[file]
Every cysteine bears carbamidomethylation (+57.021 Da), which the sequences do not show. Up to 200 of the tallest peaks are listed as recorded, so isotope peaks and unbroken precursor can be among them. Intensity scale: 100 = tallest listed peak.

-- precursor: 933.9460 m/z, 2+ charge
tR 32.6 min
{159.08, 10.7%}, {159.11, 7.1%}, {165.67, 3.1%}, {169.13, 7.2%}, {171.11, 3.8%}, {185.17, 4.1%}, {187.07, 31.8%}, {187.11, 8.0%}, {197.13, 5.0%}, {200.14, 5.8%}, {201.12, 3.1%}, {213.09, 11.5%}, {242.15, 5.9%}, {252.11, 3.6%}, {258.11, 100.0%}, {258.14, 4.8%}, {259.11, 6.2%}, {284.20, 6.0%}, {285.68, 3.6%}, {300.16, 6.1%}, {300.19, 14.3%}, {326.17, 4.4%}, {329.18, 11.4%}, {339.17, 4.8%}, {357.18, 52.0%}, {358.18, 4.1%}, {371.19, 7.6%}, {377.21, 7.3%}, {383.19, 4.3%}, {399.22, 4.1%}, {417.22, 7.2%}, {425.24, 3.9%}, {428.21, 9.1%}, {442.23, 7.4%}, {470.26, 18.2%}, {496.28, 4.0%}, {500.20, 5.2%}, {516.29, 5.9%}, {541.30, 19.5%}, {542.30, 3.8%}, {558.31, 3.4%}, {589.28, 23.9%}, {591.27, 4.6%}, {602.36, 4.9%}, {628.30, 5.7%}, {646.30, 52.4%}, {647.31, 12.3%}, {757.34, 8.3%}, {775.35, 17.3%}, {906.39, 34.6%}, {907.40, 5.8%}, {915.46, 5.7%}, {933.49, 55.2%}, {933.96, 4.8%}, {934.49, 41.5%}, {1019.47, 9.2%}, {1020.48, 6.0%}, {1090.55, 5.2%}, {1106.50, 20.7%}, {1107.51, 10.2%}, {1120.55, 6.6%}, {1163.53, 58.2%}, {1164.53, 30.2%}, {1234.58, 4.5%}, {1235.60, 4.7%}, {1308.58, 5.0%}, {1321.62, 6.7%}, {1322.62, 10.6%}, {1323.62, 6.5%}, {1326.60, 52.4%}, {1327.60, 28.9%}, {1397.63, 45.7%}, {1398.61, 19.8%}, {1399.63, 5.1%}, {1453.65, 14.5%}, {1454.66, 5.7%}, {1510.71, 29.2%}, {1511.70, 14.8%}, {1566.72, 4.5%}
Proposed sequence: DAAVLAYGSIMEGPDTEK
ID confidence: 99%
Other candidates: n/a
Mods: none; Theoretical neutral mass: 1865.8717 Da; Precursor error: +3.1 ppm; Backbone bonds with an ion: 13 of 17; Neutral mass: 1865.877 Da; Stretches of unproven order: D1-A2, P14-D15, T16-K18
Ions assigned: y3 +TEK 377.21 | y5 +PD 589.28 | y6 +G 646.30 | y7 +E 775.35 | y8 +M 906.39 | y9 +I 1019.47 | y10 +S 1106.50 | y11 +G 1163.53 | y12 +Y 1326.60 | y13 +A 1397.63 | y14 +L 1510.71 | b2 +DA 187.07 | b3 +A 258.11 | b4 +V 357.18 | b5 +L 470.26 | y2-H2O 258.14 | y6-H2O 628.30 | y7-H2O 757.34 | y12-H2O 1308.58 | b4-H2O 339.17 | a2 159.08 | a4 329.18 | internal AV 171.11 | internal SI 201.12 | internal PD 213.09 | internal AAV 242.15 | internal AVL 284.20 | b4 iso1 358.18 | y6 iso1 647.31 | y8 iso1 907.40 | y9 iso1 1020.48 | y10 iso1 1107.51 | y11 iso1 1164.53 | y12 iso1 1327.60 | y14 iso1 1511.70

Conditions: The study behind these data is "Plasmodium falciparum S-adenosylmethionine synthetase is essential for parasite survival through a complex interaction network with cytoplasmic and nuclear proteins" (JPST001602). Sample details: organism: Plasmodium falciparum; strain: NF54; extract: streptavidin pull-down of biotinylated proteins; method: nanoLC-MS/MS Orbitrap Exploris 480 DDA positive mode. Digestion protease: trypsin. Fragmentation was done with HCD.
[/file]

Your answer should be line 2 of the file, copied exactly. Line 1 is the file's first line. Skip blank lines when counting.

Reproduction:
-- precursor: 933.9460 m/z, 2+ charge